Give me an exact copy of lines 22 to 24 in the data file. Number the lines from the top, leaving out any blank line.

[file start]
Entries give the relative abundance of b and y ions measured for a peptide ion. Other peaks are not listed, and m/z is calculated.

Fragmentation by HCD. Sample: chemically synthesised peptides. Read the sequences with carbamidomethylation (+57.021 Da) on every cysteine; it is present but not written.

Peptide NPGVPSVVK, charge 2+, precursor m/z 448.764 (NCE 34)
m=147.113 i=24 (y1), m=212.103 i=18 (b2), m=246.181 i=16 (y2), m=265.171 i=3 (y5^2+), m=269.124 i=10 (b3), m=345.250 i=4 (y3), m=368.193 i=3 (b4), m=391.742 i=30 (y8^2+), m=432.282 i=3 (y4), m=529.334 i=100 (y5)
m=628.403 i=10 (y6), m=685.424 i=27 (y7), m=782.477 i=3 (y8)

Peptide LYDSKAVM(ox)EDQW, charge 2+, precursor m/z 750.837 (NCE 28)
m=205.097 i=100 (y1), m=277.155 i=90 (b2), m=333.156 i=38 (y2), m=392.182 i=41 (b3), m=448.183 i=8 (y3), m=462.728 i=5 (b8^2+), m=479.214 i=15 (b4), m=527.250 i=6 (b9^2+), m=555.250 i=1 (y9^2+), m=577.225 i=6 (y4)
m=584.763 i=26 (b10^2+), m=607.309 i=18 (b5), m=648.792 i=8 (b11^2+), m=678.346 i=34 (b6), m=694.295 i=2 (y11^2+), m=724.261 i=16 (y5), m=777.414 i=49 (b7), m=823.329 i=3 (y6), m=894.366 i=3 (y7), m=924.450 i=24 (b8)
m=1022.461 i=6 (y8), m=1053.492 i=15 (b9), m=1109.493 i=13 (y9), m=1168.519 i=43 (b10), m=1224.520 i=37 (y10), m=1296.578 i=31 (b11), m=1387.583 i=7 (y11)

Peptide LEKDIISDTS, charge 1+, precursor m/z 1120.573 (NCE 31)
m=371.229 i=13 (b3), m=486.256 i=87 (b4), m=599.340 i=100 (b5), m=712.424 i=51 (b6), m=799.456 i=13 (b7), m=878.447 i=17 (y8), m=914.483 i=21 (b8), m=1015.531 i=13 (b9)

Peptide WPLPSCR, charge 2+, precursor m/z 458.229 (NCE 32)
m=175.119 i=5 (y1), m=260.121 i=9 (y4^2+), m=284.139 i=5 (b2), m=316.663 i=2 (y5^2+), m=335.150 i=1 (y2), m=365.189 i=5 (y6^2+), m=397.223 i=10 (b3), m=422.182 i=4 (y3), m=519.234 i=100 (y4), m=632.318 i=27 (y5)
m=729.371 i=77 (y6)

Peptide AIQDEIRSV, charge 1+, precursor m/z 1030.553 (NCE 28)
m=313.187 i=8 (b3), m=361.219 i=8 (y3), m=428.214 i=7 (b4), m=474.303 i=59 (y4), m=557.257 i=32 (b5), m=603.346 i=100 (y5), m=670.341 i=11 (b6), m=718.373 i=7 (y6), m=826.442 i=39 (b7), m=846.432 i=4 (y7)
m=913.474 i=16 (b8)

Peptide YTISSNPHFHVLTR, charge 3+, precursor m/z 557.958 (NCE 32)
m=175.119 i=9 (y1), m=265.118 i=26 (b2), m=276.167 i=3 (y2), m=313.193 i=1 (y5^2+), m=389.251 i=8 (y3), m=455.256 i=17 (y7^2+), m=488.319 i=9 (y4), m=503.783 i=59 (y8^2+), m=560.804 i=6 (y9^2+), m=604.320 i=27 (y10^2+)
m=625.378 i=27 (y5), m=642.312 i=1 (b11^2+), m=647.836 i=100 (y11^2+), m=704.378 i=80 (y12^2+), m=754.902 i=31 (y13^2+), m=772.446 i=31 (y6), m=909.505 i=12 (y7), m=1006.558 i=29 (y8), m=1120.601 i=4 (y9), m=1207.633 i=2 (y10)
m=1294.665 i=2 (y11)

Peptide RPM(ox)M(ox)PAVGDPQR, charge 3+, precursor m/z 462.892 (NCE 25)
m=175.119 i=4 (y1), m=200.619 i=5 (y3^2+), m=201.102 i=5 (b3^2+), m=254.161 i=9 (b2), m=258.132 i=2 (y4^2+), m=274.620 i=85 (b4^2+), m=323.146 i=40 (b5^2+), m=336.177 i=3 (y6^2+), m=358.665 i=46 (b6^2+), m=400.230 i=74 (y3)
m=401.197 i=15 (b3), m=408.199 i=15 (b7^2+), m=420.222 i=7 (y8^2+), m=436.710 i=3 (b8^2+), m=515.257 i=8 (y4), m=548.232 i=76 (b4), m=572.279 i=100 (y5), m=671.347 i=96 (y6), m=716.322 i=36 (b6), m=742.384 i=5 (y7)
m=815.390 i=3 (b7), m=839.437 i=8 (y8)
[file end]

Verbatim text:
Peptide RPM(ox)M(ox)PAVGDPQR, charge 3+, precursor m/z 462.892 (NCE 25)
m=175.119 i=4 (y1), m=200.619 i=5 (y3^2+), m=201.102 i=5 (b3^2+), m=254.161 i=9 (b2), m=258.132 i=2 (y4^2+), m=274.620 i=85 (b4^2+), m=323.146 i=40 (b5^2+), m=336.177 i=3 (y6^2+), m=358.665 i=46 (b6^2+), m=400.230 i=74 (y3)
m=401.197 i=15 (b3), m=408.199 i=15 (b7^2+), m=420.222 i=7 (y8^2+), m=436.710 i=3 (b8^2+), m=515.257 i=8 (y4), m=548.232 i=76 (b4), m=572.279 i=100 (y5), m=671.347 i=96 (y6), m=716.322 i=36 (b6), m=742.384 i=5 (y7)